And what exactly were these “renewed textual examinations”? Two ancient New Testament manuscripts came to light that were missing the last twelve verses of the Gospel According to Mark. Liberal scholars smelled the opportunity to debunk the resurrection entirely, but that required Mark’s Gospel book to be the earliest one. Instantly, the claim that the Gospel According to Mark was the first one written became widely advanced and soon became scholarly orthodoxy. The fact that the actual evidence overwhelmingly showed that the Gospel According to Matthew was undeniably the first one written was simply ignored.

Regarding the Q Hypothesis

Once literary dependence and Markan priority had been declared to be facts, the next obvious step was to proclaim that Matthew and Luke had both used the Gospel According to Mark as a “source” (i.e. they had copied from his book) for their own Gospel books. But there is some material that is found in both Matthew’s book and Luke’s book but not in Mark’s book; from where did that come? Liberal scholars conjured up a second source that was alleged used by Matthew and Luke as the source of their common but non-Markan material, a source they dubbed “Q” (the first letter of the German word Quelle, which means “source”).

The fact that, while 5,795 manuscripts of the NT have been found but not one of Q; the fact that there are over 86,000 quotations from the NT in the Patristic [20] writings but not one from Q; the fact that the Church Fathers discuss the origins of the Gospel books at length but never mention a supposed Q gospel; and the fact that the church fathers were unanimous that the Gospel writers were recording direct eyewitness testimony was as nothing compared to the fiat pronouncements of liberal scholars, and so Q was magically produced [21]. The fact that there was no actual Q was actually advantageous to liberal scholars, as their imaginary friend could be anything they wanted it to be – including, naturally, the earliest Gospel book and one that had no miracle or resurrection accounts, since, according to these scholars, the earliest Christians did not believe such things and were not interested in such things.

Acceptance of Markan priority and the Q hypothesis seamlessly led to the “two-source” hypothesis, according to which the Gospel According to Matthew and the Gospel According to Luke were based on the Gospel According to Mark and the Q gospel. This was expanded into the “four-source hypothesis,” with added two more sources, “M” (from which Matthew obtained the material unique to his Gospel book, and “L” (from which Luke obtained the material unique to his Gospel book [22]).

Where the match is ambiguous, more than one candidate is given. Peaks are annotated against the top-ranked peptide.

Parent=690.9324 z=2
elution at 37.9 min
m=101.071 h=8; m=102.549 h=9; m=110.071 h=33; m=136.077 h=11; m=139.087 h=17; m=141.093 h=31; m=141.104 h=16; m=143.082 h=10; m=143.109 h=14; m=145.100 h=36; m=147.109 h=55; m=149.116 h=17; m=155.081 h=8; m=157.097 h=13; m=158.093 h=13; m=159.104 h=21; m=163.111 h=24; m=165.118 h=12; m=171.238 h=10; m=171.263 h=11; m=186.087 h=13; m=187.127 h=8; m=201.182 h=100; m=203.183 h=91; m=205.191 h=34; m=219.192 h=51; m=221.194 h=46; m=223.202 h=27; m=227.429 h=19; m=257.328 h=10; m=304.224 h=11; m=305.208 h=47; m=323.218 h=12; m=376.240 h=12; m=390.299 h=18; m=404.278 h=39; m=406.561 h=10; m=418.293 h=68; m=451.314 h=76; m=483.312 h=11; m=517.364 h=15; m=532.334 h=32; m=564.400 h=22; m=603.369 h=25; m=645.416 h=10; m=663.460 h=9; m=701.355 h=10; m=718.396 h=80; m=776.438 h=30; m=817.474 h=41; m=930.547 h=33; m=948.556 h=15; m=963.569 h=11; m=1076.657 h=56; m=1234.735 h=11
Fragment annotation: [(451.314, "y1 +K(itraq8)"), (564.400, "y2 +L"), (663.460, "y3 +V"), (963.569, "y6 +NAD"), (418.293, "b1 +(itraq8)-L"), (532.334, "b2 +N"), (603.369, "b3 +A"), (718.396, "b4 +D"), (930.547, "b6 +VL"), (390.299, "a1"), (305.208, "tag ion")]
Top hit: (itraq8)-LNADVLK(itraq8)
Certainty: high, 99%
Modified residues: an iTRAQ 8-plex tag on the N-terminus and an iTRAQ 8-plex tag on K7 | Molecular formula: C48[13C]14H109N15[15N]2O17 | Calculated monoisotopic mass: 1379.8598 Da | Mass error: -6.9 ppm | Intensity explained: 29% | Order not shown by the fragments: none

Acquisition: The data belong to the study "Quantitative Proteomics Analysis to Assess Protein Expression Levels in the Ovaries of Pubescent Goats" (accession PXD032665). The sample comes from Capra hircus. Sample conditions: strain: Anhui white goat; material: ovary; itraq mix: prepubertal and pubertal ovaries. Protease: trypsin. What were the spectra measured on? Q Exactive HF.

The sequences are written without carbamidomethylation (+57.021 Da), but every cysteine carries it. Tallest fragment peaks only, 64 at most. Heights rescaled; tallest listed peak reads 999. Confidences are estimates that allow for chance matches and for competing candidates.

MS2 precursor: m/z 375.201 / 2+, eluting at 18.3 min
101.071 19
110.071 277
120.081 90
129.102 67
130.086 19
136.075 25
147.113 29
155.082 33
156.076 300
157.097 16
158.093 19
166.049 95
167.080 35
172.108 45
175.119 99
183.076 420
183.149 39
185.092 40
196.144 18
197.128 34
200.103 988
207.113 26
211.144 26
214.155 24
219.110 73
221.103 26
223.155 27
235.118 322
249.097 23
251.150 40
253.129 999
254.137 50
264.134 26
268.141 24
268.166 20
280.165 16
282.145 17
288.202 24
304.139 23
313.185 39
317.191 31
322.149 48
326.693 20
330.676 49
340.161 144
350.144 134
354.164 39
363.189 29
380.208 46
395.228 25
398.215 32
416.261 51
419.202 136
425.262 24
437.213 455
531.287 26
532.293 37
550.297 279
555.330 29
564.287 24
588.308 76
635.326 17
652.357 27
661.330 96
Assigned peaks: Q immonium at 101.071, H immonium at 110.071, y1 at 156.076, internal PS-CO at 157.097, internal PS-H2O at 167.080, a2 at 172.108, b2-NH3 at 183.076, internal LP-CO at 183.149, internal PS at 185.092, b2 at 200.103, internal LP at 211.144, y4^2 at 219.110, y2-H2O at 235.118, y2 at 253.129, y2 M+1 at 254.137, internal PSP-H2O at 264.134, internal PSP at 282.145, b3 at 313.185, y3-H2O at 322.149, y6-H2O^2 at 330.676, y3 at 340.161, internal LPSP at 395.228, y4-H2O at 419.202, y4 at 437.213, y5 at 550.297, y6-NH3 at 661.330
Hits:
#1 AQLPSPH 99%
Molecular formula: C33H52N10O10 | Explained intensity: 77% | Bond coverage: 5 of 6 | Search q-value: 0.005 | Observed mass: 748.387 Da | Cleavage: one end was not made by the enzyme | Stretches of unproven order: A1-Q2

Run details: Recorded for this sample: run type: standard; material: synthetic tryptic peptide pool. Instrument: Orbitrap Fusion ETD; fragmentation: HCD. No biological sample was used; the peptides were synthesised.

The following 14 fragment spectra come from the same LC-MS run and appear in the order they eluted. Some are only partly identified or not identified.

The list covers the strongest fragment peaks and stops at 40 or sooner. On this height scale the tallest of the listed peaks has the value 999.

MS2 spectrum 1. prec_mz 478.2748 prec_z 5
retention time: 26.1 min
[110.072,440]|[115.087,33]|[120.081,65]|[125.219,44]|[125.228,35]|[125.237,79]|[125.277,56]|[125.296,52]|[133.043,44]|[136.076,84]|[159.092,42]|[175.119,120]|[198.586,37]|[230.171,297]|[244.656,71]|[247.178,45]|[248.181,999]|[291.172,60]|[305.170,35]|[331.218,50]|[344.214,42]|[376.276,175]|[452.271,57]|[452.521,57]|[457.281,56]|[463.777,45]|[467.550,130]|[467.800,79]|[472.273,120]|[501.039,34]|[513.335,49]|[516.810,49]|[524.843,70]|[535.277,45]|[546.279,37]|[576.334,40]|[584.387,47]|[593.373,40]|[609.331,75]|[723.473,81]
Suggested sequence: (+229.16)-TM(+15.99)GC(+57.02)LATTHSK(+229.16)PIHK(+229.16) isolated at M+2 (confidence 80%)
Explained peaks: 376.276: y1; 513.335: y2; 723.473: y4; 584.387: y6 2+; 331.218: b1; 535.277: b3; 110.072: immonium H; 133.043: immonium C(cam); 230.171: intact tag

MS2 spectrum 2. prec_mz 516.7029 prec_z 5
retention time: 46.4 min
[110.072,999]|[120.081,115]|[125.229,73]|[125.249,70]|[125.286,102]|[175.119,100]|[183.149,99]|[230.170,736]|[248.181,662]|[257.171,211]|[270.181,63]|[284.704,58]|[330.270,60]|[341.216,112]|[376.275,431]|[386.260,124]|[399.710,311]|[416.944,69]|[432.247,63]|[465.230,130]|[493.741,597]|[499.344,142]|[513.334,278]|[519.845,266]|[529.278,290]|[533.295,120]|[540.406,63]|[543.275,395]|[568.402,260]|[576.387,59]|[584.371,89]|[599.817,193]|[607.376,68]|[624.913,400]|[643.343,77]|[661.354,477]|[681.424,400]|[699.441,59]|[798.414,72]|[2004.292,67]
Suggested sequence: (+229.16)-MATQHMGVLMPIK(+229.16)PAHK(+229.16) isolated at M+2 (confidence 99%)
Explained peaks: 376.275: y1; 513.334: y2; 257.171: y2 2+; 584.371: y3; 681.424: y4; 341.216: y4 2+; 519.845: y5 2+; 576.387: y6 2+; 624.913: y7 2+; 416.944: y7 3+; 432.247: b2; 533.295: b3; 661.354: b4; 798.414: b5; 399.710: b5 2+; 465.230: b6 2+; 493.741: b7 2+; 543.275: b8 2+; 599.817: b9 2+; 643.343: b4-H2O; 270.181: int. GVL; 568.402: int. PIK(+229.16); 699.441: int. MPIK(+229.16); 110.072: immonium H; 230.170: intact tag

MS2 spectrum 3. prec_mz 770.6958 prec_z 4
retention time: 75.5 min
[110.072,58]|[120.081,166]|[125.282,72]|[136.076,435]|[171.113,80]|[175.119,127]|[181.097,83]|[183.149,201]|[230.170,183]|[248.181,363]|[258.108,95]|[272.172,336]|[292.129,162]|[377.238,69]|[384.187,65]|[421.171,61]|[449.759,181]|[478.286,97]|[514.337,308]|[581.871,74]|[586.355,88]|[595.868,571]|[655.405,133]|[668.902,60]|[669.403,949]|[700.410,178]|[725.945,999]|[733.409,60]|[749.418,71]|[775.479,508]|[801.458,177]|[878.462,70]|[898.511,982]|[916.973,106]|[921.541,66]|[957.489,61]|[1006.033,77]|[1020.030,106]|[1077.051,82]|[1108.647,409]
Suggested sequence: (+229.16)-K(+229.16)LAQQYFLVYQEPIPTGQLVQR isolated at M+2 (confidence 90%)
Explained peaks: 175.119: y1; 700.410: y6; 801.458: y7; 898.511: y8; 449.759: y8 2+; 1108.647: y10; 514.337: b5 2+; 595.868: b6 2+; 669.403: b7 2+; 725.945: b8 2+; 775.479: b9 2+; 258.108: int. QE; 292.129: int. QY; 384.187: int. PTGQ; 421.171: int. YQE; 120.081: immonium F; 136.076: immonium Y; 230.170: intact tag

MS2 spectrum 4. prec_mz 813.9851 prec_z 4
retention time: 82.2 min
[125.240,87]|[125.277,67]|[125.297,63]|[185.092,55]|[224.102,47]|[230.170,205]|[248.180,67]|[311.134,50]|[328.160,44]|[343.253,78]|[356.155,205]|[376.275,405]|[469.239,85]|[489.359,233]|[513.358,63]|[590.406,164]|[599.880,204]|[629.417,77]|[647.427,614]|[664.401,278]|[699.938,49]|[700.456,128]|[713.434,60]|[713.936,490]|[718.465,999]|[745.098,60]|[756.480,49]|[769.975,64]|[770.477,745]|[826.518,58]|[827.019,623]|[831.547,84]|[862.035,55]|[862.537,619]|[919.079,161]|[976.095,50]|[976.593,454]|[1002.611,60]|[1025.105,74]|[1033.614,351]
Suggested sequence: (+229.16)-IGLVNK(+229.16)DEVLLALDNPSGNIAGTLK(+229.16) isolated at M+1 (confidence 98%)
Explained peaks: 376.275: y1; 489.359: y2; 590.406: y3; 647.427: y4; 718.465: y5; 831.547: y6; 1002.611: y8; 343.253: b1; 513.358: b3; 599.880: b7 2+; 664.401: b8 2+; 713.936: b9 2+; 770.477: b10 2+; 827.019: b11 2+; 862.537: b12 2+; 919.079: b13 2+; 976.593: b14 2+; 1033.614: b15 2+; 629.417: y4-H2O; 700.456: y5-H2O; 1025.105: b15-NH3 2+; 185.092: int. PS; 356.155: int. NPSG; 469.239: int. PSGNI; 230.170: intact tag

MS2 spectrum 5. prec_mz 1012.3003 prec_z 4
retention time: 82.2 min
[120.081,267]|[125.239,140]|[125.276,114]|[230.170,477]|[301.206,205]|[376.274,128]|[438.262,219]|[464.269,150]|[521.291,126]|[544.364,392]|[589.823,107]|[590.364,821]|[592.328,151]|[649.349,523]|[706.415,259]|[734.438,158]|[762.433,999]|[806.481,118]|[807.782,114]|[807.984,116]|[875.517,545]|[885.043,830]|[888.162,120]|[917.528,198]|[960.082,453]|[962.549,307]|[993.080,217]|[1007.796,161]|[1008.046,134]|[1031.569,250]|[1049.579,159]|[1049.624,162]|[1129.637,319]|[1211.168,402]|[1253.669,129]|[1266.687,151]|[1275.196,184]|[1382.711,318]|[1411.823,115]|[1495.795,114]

In sum, then, the liberal paradigm assumptions of Historical Criticism of the New Testament include the late dating of the Gospel books, extreme late dating of Gospel According to John, literary dependence, Markan priority, and the Q hypothesis (the latter three of which have been melded into the Four-Source hypothesis). They are all designed to undermine the credibility of the Gospel books and to spin a naturalistic explanation for them, and they can all be maintained only through a determined refusal to consider fairly the actual evidence that bears upon these claims.

TEXTUAL CRITICISM, meanwhile, is supposed to be the art and science of recovering the original text of the New Testament [23]. The New Testament was written about fourteen centuries before the printing press was invented in the West, and so for all that time it could only be reproduced through copying by hand. No scribe is perfect, and so every handwritten manuscript contains its own errors, or “variants.” Textual critics, then, compare the variants in the different manuscripts in order to ascertain which was the original reading in each case, and thus to reconstruct the original text of the New Testament.

This is actually not difficult to do, in light of the large number of extant manuscripts. A simple application of statistical analysis should yield the original text. However, that is not what liberal scholars actually wanted to do. As with historical criticism, their goal was to discredit the Bible, so instead of using actual scientific tools to reconstruct the original text, they created by fiat a set of rules (“the canons of textual criticism”) to adjudicate between variants, rules that were designed to ensure that variants that introduce errors into the text would be selected as the “original” reading in as many cases as possible. In doing so, the concept of inerrancy would be forever destroyed.